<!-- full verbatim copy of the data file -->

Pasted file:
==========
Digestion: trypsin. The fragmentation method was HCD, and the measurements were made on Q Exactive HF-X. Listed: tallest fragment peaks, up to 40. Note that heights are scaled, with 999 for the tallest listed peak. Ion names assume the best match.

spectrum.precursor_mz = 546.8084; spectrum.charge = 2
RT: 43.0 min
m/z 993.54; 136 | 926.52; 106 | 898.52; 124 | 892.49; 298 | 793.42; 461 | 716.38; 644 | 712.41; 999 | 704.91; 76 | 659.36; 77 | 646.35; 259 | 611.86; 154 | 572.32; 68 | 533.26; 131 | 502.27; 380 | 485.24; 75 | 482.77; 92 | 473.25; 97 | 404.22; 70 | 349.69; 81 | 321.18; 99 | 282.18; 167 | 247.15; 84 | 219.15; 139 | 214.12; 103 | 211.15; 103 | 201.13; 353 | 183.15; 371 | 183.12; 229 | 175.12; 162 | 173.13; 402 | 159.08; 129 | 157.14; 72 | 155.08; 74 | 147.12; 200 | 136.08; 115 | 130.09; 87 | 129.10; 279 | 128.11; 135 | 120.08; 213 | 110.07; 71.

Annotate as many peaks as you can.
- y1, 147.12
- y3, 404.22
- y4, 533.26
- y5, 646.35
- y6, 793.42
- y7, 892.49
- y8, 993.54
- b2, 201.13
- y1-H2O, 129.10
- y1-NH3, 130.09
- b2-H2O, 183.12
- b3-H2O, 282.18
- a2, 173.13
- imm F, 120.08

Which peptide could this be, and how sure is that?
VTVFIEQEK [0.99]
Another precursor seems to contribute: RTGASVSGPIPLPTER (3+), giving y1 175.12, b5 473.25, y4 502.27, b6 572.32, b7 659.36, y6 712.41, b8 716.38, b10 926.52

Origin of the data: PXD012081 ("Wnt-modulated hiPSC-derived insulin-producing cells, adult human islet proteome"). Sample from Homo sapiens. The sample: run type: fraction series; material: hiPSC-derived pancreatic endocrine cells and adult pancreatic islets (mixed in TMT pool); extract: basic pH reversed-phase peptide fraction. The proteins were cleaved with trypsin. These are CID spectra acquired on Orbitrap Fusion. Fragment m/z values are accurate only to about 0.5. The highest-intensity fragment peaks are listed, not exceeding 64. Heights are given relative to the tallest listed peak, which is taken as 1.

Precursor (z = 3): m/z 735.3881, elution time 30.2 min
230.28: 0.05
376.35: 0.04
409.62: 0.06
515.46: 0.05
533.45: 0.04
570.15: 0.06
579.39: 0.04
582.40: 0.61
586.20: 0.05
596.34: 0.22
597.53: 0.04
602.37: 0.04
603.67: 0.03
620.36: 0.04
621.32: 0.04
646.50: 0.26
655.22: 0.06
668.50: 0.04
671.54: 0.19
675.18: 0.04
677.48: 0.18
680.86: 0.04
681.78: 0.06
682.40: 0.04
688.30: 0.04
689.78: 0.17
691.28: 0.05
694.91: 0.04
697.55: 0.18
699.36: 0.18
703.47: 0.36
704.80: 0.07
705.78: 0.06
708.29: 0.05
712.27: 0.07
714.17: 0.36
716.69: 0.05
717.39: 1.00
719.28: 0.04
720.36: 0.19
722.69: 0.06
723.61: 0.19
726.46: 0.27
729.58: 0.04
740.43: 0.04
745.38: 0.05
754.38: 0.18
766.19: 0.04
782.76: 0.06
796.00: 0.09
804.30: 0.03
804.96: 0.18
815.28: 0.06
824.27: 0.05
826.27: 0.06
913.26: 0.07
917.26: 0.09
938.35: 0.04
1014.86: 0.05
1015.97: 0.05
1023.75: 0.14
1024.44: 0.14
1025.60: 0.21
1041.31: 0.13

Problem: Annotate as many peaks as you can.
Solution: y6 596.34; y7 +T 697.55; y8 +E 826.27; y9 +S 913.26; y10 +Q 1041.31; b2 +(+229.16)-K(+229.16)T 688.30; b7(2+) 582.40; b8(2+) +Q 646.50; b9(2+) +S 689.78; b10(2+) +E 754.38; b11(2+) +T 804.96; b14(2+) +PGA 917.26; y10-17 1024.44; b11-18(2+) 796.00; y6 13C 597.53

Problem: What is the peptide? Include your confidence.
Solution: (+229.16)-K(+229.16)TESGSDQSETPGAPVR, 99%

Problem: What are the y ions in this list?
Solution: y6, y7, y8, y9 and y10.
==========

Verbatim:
Digestion: trypsin. The fragmentation method was HCD, and the measurements were made on Q Exactive HF-X. Listed: tallest fragment peaks, up to 40. Note that heights are scaled, with 999 for the tallest listed peak. Ion names assume the best match.

spectrum.precursor_mz = 546.8084; spectrum.charge = 2
RT: 43.0 min
m/z 993.54; 136 | 926.52; 106 | 898.52; 124 | 892.49; 298 | 793.42; 461 | 716.38; 644 | 712.41; 999 | 704.91; 76 | 659.36; 77 | 646.35; 259 | 611.86; 154 | 572.32; 68 | 533.26; 131 | 502.27; 380 | 485.24; 75 | 482.77; 92 | 473.25; 97 | 404.22; 70 | 349.69; 81 | 321.18; 99 | 282.18; 167 | 247.15; 84 | 219.15; 139 | 214.12; 103 | 211.15; 103 | 201.13; 353 | 183.15; 371 | 183.12; 229 | 175.12; 162 | 173.13; 402 | 159.08; 129 | 157.14; 72 | 155.08; 74 | 147.12; 200 | 136.08; 115 | 130.09; 87 | 129.10; 279 | 128.11; 135 | 120.08; 213 | 110.07; 71.

Annotate as many peaks as you can.
- y1, 147.12
- y3, 404.22
- y4, 533.26
- y5, 646.35
- y6, 793.42
- y7, 892.49
- y8, 993.54
- b2, 201.13
- y1-H2O, 129.10
- y1-NH3, 130.09
- b2-H2O, 183.12
- b3-H2O, 282.18
- a2, 173.13
- imm F, 120.08

Which peptide could this be, and how sure is that?
VTVFIEQEK [0.99]
Another precursor seems to contribute: RTGASVSGPIPLPTER (3+), giving y1 175.12, b5 473.25, y4 502.27, b6 572.32, b7 659.36, y6 712.41, b8 716.38, b10 926.52

Origin of the data: PXD012081 ("Wnt-modulated hiPSC-derived insulin-producing cells, adult human islet proteome"). Sample from Homo sapiens. The sample: run type: fraction series; material: hiPSC-derived pancreatic endocrine cells and adult pancreatic islets (mixed in TMT pool); extract: basic pH reversed-phase peptide fraction. The proteins were cleaved with trypsin. These are CID spectra acquired on Orbitrap Fusion. Fragment m/z values are accurate only to about 0.5. The highest-intensity fragment peaks are listed, not exceeding 64. Heights are given relative to the tallest listed peak, which is taken as 1.

Precursor (z = 3): m/z 735.3881, elution time 30.2 min
230.28: 0.05
376.35: 0.04
409.62: 0.06
515.46: 0.05
533.45: 0.04
570.15: 0.06
579.39: 0.04
582.40: 0.61
586.20: 0.05
596.34: 0.22
597.53: 0.04
602.37: 0.04
603.67: 0.03
620.36: 0.04
621.32: 0.04
646.50: 0.26
655.22: 0.06
668.50: 0.04
671.54: 0.19
675.18: 0.04
677.48: 0.18
680.86: 0.04
681.78: 0.06
682.40: 0.04
688.30: 0.04
689.78: 0.17
691.28: 0.05
694.91: 0.04
697.55: 0.18
699.36: 0.18
703.47: 0.36
704.80: 0.07
705.78: 0.06
708.29: 0.05
712.27: 0.07
714.17: 0.36
716.69: 0.05
717.39: 1.00
719.28: 0.04
720.36: 0.19
722.69: 0.06
723.61: 0.19
726.46: 0.27
729.58: 0.04
740.43: 0.04
745.38: 0.05
754.38: 0.18
766.19: 0.04
782.76: 0.06
796.00: 0.09
804.30: 0.03
804.96: 0.18
815.28: 0.06
824.27: 0.05
826.27: 0.06
913.26: 0.07
917.26: 0.09
938.35: 0.04
1014.86: 0.05
1015.97: 0.05
1023.75: 0.14
1024.44: 0.14
1025.60: 0.21
1041.31: 0.13

Problem: Annotate as many peaks as you can.
Solution: y6 596.34; y7 +T 697.55; y8 +E 826.27; y9 +S 913.26; y10 +Q 1041.31; b2 +(+229.16)-K(+229.16)T 688.30; b7(2+) 582.40; b8(2+) +Q 646.50; b9(2+) +S 689.78; b10(2+) +E 754.38; b11(2+) +T 804.96; b14(2+) +PGA 917.26; y10-17 1024.44; b11-18(2+) 796.00; y6 13C 597.53

Problem: What is the peptide? Include your confidence.
Solution: (+229.16)-K(+229.16)TESGSDQSETPGAPVR, 99%

Problem: What are the y ions in this list?
Solution: y6, y7, y8, y9 and y10.